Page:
Common Name(s): Quina
Scientific Name: Myroxylon peruiferum
Distribution: Southern Mexico and Central and South America
Tree Size: 65-100 ft (20-30 m) tall, 2-3 ft (.6-1.0 m) trunk diameter
Average Dried Weight: 58 lbs/ft3 (930 kg/m3)
Specific Gravity (Basic, 12% MC): .77, .93
Janka Hardness: 2,200 lbf (9,790 N)
Modulus of Rupture: 22,770 lbf/in2 (157.0 MPa)
Elastic Modulus: 2,430,000 lbf/in2 (16.76 GPa)
Crushing Strength: 12,250 lbf/in2 (84.5 MPa)
Shrinkage: Radial: 3.8%, Tangential: 6.2%, Volumetric: 10.0%, T/R Ratio: 1.6
Color/Appearance: There is a fair degree of color variation between boards of Quina, ranging from a lighter golden brown to a darker purplish red or burgundy. The color tends to turn more red/purple with age. Quartersawn sections can show a striped or ribbon pattern.
Grain/Texture: Grain is usually interlocked, with a medium to fine texture, and open, medium-sized pores.
Endgrain: Diffuse-porous; medium to large pores in no specific arrangement, few to moderately numerous; commonly in radial multiples of 2-3; reddish brown heartwood deposits common; narrow rays not visible without lens, spacing normal to fairly close; parenchyma vasicentric, lozenge, and confluent.
Rot Resistance: Rated as very durable in regards to decay resistance, with mixed reports on susceptibility to insect attack.
Workability: Quina has a noticeable blunting effect on cutting edges. Working characteristics are rated as fair to poor, on account of both its density and its interlocked grain. Staining or gluing can sometimes be problematic, though the wood finishes well.
Odor: Quina has a very distinctive spicy scent when being worked. Trees from the Myroxylon genus are used to make Balsam of Peru, an ingredient used in perfumes.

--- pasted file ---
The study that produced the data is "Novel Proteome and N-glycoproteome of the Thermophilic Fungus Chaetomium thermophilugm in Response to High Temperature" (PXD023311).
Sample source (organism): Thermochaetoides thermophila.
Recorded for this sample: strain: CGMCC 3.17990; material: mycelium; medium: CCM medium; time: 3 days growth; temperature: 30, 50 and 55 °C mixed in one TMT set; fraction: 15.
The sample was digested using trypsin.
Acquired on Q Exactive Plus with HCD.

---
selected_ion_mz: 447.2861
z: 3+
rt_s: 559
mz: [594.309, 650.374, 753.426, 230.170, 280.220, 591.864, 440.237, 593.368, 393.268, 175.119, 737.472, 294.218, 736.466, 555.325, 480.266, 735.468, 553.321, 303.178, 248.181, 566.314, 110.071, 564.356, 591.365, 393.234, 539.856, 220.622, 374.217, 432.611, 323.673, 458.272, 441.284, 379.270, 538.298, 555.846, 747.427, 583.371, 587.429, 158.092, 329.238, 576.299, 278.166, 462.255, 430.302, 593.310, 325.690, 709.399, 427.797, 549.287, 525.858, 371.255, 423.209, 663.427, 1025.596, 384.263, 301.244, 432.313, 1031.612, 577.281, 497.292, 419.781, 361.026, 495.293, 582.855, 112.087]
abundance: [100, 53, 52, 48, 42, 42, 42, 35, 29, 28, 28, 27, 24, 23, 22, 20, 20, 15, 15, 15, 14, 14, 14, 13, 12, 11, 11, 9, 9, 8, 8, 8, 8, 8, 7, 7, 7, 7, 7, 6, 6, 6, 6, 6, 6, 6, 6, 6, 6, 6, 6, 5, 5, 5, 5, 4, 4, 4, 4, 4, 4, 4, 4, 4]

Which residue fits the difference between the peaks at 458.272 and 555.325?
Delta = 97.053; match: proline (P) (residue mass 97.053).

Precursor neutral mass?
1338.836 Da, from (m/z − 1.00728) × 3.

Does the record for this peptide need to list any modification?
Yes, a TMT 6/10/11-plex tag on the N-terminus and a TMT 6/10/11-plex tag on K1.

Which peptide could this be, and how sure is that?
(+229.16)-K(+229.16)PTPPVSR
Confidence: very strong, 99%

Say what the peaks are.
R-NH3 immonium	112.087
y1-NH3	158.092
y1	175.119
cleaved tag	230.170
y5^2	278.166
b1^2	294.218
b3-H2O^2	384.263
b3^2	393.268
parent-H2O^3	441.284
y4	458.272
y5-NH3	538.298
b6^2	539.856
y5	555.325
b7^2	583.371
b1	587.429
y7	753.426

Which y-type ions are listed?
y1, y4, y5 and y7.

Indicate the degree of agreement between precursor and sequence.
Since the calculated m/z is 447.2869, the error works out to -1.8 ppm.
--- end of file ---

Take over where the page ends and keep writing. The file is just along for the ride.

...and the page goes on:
Allergies/Toxicity: Although severe reactions are quite uncommon, Quina has been reported to cause skin and respiratory irritation. See the articles Wood Allergies and Toxicity and Wood Dust Safety for more information.
Pricing/Availability: Should be in the mid-range for an imported timber; comparing similarly to other exotic hardwoods used in flooring, such as Ipe.
Sustainability: This wood species is not listed in the CITES Appendices or on the IUCN Red List of Threatened Species.
Common Uses: Flooring, furniture, interior trim, heavy construction, and turned objects.
Comments: Quina is the second of only two species in the Myroxylon genus. Along with Santos Mahogany (Myroxylon balsamum), Quina comprises a special genus of trees commonly referred to as called Balsamo which are used in the production of a substance called Balsam of Peru, used as a fragrance in perfumes.
I love working with this wood. I have turned 3 bowls and a few spin tops, lots of color and the smell is great and remains even after finishing with carnauba wax. It is also very reactive to a fluorescent light, glows sort of an orange color. Did not have much of a problem with sanding, just slow the lathe down and start with 80g paper (down to 1000g wet with butcher block oil) .
Turned a bowl out of a 6x6x3 block. Very difficult to machine with a lot of tearout of the end grain. Dulled tools very quickly. Once sanded (hard to sand) it finished beautifully.